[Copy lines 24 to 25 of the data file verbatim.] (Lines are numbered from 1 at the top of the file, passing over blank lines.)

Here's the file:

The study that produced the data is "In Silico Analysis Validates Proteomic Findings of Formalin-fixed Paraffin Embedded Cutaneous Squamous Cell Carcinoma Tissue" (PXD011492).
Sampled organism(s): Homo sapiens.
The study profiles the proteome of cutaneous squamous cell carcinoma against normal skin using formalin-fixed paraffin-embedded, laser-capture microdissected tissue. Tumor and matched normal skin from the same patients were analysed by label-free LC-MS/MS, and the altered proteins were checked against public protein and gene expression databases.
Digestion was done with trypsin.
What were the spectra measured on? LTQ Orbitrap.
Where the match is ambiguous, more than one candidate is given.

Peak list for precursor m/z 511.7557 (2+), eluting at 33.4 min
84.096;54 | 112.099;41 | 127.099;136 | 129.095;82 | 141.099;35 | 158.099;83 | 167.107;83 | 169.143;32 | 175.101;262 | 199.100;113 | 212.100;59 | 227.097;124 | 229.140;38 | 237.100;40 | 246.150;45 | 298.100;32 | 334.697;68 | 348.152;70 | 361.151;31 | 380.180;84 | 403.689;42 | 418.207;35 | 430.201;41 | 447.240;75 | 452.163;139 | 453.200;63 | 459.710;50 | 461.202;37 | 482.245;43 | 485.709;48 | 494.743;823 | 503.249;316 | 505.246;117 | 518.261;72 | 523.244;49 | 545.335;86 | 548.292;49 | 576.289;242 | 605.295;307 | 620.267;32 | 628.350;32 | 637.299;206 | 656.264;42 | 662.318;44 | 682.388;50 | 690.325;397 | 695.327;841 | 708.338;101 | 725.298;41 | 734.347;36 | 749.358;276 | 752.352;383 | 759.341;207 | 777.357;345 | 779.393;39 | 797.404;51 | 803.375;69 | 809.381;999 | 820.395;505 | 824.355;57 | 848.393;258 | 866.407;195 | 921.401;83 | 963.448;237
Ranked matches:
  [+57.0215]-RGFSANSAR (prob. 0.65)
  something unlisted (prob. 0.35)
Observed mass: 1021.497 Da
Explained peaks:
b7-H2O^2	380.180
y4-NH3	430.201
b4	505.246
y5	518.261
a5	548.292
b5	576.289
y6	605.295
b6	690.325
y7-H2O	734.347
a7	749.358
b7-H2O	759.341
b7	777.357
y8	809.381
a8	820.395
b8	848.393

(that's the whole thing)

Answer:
b7-H2O	759.341
b7	777.357